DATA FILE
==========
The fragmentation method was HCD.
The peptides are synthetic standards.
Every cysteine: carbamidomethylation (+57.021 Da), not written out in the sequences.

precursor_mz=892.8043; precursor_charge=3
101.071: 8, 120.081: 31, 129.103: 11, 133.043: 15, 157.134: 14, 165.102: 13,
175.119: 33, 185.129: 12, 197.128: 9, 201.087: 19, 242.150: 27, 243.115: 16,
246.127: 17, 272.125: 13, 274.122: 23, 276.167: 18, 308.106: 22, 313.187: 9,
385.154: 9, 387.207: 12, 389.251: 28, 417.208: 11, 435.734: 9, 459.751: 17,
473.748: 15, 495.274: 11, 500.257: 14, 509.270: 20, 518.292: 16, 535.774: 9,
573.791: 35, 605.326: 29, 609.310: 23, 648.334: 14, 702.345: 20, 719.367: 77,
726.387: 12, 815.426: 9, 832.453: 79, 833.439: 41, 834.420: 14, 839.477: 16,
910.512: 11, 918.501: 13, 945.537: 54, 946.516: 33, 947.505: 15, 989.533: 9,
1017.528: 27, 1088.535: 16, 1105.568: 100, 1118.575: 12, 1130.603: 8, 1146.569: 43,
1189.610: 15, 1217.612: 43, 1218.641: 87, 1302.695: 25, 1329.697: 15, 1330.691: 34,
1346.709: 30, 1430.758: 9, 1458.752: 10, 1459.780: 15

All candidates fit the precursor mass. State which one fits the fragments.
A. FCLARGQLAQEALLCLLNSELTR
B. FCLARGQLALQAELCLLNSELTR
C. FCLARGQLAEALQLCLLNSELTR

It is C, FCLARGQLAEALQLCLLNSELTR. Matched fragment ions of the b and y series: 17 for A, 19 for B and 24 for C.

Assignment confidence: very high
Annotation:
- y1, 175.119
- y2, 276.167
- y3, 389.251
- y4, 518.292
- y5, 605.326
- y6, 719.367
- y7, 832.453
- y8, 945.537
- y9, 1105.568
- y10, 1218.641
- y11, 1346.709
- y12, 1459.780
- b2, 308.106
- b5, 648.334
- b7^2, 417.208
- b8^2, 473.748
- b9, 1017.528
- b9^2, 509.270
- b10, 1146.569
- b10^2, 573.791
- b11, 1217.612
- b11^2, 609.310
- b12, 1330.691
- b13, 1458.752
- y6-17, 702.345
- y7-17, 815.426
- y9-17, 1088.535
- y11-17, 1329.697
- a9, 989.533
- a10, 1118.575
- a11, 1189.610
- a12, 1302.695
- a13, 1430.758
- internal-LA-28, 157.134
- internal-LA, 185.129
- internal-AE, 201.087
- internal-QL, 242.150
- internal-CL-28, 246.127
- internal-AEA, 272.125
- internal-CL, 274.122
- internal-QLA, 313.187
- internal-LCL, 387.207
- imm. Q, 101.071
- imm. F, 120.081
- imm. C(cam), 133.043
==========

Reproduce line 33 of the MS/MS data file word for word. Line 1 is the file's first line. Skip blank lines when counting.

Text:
- y11, 1346.709